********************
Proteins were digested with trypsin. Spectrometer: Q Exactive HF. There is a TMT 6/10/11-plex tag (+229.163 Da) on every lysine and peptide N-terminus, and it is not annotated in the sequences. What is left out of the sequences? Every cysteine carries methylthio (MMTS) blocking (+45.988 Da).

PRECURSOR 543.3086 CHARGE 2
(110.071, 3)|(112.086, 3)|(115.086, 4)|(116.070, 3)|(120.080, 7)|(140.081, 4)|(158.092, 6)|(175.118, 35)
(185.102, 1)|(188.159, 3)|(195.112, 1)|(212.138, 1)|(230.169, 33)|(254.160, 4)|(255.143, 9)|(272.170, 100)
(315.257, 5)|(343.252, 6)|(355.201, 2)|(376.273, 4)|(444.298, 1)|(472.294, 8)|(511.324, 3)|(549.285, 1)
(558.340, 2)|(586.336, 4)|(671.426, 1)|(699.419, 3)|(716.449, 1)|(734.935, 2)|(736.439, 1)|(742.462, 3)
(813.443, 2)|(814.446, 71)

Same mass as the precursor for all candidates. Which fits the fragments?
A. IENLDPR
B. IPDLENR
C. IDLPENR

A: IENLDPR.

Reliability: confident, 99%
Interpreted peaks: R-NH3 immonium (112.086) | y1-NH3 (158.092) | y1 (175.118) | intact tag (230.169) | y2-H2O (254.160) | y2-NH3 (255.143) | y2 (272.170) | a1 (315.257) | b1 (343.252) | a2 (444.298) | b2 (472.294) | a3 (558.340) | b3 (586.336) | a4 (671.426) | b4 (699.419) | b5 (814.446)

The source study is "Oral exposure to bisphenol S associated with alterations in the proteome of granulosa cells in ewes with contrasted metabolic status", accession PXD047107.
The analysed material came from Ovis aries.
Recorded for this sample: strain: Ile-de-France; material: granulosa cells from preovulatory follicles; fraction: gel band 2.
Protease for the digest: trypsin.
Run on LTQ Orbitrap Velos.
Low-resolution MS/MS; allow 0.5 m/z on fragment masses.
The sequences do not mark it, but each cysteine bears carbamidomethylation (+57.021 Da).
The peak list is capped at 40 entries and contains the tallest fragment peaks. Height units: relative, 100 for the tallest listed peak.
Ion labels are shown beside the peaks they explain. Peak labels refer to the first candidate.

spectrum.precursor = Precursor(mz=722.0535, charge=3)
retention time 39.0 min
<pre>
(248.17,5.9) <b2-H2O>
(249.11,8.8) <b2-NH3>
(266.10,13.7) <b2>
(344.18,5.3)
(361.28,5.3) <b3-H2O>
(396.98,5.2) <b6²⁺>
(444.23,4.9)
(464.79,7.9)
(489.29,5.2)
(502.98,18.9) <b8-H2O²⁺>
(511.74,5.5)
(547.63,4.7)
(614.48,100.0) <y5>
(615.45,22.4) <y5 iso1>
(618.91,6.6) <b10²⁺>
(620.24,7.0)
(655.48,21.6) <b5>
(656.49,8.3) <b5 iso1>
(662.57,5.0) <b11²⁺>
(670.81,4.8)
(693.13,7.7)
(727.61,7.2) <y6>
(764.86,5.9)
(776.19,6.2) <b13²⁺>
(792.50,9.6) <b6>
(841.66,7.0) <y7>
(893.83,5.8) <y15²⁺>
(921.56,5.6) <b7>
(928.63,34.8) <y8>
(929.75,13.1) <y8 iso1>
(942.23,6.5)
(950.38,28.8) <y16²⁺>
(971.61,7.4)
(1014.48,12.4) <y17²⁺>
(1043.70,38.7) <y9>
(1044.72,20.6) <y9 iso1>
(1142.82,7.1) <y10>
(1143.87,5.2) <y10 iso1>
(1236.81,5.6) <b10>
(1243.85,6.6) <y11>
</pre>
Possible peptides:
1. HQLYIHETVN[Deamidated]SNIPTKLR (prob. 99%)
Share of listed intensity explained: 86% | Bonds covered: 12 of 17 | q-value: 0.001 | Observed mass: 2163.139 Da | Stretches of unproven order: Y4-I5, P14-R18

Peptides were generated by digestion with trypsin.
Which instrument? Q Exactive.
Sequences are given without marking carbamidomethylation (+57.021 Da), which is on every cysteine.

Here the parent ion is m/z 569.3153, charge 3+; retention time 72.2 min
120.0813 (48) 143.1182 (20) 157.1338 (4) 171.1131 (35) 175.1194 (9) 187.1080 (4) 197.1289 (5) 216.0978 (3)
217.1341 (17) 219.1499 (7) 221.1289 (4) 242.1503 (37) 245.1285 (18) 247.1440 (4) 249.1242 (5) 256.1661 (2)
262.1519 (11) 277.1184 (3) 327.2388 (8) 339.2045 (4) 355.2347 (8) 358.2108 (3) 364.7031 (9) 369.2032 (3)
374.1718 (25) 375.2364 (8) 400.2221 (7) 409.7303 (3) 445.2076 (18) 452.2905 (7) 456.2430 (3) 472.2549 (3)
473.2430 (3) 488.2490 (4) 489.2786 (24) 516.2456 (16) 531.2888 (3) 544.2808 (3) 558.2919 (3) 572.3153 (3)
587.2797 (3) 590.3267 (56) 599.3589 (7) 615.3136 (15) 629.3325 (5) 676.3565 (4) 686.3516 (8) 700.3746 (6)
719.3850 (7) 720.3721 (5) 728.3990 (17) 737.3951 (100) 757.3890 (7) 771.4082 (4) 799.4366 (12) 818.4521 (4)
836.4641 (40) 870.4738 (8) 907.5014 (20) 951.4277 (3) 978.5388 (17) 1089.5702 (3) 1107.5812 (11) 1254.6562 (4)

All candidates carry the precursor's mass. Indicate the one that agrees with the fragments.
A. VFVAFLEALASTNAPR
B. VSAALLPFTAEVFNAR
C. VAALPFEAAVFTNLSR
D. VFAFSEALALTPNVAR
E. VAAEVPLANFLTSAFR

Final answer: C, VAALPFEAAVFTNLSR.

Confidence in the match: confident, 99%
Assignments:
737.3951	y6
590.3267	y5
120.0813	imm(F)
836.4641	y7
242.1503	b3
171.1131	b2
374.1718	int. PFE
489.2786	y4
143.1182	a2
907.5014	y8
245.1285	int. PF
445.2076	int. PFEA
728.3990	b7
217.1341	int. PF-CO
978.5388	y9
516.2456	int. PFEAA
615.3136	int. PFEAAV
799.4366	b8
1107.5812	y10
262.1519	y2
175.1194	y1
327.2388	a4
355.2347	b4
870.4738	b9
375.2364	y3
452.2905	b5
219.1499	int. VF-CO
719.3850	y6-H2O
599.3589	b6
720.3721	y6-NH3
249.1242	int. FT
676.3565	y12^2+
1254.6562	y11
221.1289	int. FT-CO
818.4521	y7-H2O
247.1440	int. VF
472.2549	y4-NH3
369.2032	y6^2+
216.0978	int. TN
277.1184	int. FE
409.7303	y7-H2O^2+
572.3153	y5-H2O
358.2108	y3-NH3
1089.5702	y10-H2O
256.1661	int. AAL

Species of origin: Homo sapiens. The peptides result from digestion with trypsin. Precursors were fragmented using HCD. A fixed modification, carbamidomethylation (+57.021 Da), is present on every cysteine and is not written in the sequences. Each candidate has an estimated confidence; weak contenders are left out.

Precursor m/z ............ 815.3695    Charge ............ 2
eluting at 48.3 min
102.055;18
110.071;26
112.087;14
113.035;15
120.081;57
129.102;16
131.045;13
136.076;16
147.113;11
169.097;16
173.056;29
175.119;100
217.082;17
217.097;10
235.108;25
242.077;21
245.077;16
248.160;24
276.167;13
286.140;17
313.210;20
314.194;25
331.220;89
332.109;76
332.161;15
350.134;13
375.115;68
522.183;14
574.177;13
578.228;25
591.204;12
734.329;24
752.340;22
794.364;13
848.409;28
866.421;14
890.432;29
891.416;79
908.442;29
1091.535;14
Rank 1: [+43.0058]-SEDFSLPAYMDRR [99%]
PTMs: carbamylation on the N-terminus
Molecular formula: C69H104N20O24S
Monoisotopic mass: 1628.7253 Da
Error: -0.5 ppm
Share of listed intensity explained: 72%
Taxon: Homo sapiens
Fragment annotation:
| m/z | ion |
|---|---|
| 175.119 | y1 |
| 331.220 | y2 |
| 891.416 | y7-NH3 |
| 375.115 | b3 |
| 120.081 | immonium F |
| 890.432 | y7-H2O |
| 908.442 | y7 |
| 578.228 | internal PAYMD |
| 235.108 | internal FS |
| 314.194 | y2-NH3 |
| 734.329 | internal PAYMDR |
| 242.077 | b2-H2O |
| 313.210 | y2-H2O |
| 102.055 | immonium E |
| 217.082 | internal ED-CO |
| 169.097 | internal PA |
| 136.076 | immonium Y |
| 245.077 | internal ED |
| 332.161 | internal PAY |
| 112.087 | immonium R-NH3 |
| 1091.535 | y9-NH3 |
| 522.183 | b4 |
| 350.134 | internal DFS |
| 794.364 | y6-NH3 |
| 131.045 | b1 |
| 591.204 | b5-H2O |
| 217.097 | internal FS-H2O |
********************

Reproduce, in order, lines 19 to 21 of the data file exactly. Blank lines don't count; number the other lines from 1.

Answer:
Run on LTQ Orbitrap Velos.
Low-resolution MS/MS; allow 0.5 m/z on fragment masses.
The sequences do not mark it, but each cysteine bears carbamidomethylation (+57.021 Da).